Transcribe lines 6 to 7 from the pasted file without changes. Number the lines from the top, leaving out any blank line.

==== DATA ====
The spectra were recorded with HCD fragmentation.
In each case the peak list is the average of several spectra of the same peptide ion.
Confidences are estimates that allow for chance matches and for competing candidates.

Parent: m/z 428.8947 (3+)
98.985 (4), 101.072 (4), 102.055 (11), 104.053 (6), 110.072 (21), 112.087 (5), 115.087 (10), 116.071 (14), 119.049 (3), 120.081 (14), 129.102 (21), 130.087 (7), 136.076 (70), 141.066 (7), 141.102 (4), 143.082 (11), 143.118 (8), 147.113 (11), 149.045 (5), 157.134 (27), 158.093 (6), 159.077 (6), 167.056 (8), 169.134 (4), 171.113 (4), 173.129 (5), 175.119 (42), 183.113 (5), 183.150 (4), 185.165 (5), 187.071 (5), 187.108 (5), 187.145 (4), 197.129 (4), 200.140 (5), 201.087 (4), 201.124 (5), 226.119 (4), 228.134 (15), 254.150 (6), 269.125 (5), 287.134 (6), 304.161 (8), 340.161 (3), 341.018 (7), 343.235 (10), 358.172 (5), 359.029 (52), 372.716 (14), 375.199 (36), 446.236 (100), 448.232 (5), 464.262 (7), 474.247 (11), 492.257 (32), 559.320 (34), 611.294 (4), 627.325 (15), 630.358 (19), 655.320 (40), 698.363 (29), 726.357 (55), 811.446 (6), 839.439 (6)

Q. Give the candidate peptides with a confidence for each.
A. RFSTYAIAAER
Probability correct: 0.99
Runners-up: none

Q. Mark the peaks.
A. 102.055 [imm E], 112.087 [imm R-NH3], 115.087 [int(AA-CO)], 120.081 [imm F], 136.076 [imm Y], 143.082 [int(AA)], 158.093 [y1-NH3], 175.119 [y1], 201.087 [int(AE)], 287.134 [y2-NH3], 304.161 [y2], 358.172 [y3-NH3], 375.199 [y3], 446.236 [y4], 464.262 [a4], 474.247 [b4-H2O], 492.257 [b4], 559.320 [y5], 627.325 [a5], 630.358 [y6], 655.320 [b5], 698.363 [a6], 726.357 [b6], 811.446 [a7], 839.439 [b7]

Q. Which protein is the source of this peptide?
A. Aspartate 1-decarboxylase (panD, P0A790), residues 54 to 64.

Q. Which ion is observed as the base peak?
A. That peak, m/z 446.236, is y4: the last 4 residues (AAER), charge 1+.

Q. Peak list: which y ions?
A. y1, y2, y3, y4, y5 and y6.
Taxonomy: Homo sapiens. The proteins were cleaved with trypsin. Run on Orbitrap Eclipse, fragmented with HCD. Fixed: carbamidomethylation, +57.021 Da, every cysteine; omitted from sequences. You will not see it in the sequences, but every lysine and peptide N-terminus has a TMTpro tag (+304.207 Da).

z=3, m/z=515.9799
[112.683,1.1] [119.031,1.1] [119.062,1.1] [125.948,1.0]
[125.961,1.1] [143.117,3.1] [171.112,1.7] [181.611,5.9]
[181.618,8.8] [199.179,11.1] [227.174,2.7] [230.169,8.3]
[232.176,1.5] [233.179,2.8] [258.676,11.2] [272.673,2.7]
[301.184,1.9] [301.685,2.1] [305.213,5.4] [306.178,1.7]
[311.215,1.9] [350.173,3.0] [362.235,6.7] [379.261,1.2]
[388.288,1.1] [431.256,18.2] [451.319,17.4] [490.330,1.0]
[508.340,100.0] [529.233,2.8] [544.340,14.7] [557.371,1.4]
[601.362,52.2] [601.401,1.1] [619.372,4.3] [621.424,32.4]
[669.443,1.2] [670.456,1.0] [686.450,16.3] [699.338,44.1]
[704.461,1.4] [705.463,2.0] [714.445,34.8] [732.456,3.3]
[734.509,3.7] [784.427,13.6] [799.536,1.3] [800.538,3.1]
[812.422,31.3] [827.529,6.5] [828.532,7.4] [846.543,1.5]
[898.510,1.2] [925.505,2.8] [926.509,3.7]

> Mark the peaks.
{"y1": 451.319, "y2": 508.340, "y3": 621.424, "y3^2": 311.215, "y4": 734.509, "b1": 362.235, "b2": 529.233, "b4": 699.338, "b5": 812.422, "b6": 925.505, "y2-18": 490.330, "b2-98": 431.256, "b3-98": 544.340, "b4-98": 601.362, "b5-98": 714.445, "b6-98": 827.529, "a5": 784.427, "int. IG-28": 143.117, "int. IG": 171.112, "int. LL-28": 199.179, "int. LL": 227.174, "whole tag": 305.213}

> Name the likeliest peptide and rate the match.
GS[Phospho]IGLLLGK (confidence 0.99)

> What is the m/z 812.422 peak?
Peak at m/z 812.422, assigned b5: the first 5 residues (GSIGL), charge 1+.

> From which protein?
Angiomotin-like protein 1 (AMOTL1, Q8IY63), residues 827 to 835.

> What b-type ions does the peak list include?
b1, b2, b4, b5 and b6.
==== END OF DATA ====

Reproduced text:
Q. Give the candidate peptides with a confidence for each.
A. RFSTYAIAAER